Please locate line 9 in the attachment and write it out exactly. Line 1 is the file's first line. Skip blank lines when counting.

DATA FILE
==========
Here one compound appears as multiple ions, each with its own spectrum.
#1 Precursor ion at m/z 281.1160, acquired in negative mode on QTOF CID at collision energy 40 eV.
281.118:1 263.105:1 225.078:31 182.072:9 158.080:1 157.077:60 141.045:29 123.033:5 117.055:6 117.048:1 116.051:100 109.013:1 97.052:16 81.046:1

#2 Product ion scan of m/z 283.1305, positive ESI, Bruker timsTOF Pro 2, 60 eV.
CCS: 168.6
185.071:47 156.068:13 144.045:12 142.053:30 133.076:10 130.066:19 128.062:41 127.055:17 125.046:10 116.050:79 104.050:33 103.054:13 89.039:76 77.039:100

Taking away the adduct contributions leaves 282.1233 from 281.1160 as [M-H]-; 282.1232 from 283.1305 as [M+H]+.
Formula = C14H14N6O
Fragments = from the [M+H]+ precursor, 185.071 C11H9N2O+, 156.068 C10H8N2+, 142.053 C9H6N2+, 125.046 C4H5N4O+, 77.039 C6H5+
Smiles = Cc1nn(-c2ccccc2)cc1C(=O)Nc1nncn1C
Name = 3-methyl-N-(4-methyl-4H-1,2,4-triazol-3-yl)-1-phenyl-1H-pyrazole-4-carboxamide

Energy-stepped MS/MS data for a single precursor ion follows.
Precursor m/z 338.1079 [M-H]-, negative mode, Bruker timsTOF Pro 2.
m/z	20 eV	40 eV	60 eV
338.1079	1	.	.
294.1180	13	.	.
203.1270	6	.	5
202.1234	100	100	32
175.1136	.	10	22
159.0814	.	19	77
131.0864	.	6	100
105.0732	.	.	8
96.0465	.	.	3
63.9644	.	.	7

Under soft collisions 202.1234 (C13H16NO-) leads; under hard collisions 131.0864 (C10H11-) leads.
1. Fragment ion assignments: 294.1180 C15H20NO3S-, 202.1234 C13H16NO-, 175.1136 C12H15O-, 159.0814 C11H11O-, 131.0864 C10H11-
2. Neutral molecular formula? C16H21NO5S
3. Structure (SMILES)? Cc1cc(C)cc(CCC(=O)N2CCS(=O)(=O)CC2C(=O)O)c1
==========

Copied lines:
Fragments = from the [M+H]+ precursor, 185.071 C11H9N2O+, 156.068 C10H8N2+, 142.053 C9H6N2+, 125.046 C4H5N4O+, 77.039 C6H5+